Kogaanzul

Kogaanzul (Blessed Voice, can be shortened to Kogaan in past tense) is a language originally spoken by Ancient Alenians. It's known mostly for its harsh consonants and double vowels, (ah, aa, ii, etc). Alenveil is the only place ever known to speak Kogaanzul. There are no dialects that Kogaanzul has been shown to use because no one has ever been known to speak it; there are only written tablets.

History

Speculation has surrounded Kogaanzul, linguists stating there is a possibility that the language originated as an offshoot of Standard Prymontian.

Origins

As stated earlier, Kogaanzul is believed to have been brought over by clans in Prymont. This diaspora could have been caused by rebellion, exile, or simple conquest, the third being much more likely as city-states were very quickly established. This is a very notable argument because of how similar vowels are to Prymontian languages. Even then, this language was the basis of Gut Atmora, Vataanjunaar, Viingrahvok, and eventually Alenveil.

Kogaanzul's Dilution

The language of Kogaanzul stayed relatively stable throughout the Iron, Classical, and Renaissance Eras. All of this changed in the late 1480s when merchants from Limonaia visited Viingrahvok. Limonaia attempted to colonize Alenveil, years after they had already gained their independence from Prymont. Ancient Alenians refused and Limonaia responded by conquering them by force. They launched The Great Purge and destroyed every trace of Kogaanzul from Alenian lands and banned it from being spoken or written, replacing the language with Limonaian.

Writing System

Alphabet

The alphabet of Kogaanzul consists of the same vowels of the Anglish script, as well as 9 ligatures. "aa," "ah," "ei," "ey," "ii," "ir," "oo," "uu," and "ur." The consonants consist of Latin consonants except for "C," as there is no equivalent. In its native script, letters are written with dots in certain parts and with slashes vertically, diagonally, and horizontally.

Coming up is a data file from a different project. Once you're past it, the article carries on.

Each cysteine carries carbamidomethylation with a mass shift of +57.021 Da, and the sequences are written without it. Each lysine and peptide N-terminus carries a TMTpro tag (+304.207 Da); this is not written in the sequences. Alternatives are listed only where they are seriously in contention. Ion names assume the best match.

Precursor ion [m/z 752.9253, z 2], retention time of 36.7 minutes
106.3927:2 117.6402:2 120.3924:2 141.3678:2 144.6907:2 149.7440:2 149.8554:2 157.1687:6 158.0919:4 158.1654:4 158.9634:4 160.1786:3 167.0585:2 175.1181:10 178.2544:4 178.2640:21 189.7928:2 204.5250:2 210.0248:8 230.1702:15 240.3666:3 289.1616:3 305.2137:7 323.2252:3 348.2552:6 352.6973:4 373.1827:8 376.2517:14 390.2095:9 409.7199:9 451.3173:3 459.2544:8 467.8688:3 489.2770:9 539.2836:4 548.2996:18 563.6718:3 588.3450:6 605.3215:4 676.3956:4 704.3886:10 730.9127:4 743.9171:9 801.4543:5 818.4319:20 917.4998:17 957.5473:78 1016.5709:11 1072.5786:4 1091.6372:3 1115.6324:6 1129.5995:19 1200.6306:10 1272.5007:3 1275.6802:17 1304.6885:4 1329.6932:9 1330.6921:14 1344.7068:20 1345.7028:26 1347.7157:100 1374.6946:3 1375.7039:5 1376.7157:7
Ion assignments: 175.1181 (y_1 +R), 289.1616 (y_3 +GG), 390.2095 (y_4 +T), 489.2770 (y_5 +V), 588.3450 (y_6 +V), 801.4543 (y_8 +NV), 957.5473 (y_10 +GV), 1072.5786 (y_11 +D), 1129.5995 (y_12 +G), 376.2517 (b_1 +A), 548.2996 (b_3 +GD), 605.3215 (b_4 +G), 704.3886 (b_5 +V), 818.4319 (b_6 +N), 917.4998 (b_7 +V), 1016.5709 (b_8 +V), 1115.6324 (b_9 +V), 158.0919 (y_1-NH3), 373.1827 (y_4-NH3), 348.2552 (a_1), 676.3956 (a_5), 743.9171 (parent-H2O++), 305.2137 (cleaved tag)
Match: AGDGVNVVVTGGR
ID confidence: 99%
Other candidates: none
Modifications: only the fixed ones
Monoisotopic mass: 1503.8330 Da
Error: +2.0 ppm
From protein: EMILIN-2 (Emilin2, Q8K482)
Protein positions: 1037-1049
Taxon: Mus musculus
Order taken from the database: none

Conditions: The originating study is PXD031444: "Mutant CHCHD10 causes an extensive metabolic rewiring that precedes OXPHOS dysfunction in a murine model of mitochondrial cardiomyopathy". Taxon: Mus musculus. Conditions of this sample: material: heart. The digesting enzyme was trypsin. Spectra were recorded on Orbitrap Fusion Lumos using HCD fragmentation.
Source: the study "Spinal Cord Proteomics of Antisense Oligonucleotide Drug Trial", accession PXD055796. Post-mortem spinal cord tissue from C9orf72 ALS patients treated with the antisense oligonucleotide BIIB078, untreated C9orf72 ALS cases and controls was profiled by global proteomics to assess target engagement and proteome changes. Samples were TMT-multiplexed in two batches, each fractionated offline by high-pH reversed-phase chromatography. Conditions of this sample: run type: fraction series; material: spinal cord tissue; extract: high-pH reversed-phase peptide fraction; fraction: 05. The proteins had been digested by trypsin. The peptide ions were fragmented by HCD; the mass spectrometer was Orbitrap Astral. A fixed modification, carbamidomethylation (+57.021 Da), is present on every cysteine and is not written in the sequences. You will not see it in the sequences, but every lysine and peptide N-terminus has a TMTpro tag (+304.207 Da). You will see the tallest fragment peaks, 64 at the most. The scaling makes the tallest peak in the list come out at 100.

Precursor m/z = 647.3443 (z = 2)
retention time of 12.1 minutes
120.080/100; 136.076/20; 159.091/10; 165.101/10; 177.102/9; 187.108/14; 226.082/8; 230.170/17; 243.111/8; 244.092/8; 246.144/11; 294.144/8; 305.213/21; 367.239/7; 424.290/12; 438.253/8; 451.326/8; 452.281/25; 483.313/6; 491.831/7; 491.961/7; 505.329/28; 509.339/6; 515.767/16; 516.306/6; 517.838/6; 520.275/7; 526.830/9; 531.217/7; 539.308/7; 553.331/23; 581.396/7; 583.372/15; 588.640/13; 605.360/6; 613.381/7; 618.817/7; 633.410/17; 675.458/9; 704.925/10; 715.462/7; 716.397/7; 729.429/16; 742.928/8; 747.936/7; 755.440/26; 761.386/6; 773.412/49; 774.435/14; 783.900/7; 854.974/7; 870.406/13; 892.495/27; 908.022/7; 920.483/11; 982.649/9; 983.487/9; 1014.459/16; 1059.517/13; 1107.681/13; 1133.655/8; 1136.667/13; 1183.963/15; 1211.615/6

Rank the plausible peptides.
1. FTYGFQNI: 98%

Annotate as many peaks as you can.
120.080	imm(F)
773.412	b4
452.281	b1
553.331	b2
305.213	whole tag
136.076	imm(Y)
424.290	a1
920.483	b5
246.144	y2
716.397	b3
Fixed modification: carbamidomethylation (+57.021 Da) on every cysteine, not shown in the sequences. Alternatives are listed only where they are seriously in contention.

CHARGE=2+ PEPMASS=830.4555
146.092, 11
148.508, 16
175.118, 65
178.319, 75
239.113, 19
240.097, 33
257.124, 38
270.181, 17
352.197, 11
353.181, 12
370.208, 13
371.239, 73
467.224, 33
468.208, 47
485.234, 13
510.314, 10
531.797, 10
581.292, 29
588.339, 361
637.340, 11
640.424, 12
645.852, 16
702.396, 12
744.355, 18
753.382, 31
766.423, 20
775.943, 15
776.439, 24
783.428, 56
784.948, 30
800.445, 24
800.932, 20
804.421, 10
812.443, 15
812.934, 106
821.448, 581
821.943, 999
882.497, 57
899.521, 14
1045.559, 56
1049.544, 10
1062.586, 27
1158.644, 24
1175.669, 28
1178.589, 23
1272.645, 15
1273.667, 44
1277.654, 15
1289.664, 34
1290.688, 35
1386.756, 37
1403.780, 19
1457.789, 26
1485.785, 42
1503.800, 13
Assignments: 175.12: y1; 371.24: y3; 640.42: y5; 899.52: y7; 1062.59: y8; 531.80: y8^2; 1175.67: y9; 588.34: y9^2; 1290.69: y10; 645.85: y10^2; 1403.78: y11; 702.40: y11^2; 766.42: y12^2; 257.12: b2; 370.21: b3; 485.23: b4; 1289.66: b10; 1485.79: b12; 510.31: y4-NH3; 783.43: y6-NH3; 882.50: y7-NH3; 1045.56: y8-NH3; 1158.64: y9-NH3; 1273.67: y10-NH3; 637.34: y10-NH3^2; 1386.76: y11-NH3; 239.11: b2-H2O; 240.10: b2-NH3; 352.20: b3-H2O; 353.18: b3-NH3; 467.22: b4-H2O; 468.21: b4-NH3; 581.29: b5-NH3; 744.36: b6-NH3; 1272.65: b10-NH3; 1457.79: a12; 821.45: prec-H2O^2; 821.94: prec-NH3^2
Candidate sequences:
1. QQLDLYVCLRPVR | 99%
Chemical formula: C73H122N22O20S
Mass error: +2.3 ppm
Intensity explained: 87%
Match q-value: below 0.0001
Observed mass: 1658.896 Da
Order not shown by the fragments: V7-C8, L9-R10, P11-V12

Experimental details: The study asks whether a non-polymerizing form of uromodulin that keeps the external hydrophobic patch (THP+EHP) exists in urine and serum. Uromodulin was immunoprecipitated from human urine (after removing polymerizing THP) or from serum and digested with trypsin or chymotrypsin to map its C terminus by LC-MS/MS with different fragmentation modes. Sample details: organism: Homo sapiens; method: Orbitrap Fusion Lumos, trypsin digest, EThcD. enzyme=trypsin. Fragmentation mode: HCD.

Grammar

Strong and Weak Adjectives

Most Anglish words fit only one part of speech. For example, "speak" can only be used as a verb while "speech" can only be used as a noun. Sometimes, a word can act as multiple parts of speech; "hunt" can be either a verb or a noun, and "cold" can be either an adjective or a noun.

Kogaanzul words are highly flexible and may act as multiple parts of speech depending on the context. Tinvaak is both the verb "to speak" and the noun "speech". Stin can be the adjective "free", the verb "to set free", and the noun "freedom".

To describe this phenomenon, we have coined special terms using the words "strong" and "weak". "Strong" indicates a word that can be used as a noun, while "weak" indicates a word that cannot be used as a noun. These terms are grammatical only and do not reflect on the meaning of a word. For example, sahlo "weak" is a strong adjective because it can be used as the noun "weakness," while suleykaar "powerful" is a weak adjective because the word for "power" is suleyk.

Subjects, Verbs, and Objects

Subject

Subject pronouns are used as the subject of a sentence, also known as nominative case. For example, "I went to Sarbo" or "She is a soldier". In cases where a nominative pronoun is unknown (marked non-canon), it is assumed to be the same as the accusative pronoun. Below are all of the nominative pronouns:

  • I, "zu'u,"
  • You, "hi,"
  • He, "rok,"
  • She "rek,"
  • It, "nii,"
  • They, "nust,"
  • We, "mu."

Object

Object pronouns are used as the object of a sentence, also known as accusative case. For example, "The bear ate him" or "The king doesn't like them." Some are the same as the nominative case, like hi (you) and nii (it). In cases where an accusative pronoun is unknown (marked non-canon), it is assumed to be the same as the nominative pronoun. Below are all of the accusative pronouns:

  • Me, "dovah" or "zu'u"
  • You, "hi"
  • Him, "rok"
  • Her, "rek"
  • It, "nii"
  • Them, "niin"
  • Us, "mu"

Possessive

Possessive determiners and possessive pronouns show possession, for example, "my sword", "his crown", or "the day is ours". The possessive forms of a few pronouns are unknown.

  • My/Mine, "dii"
  • Your/Yours, "hin/him"
  • His, "ok"
  • Her/Hers, "ek"
  • Our/Ours, "un"

Reflexive

The reflexive column is for pronouns that refer to themselves. For cases where the reflexive is unknown, you may use the accusative form instead.

  • Myself, "zu'u"
  • Yourself, "hi"
  • Himself, "rok"
  • Herself, "rek"
  • Itself, "nimaar"
  • Themselves, "niin"
  • Ourselves, "mu"

Nouns & Artciles

Making Plural Nouns

In Kogaanzul, the last letter of the noun is repeated, and the suffix -e is added to the end. For example, dovah becomes dovahhe, jun becomes junne, and Zul becomes zulle.

Some words like rotmulaag and kaaz might change more in plural form. Aa or ii in the final syllable can be reduced, forming rotmulagge instead of rotmulaagge, and kazze instead of kaazze.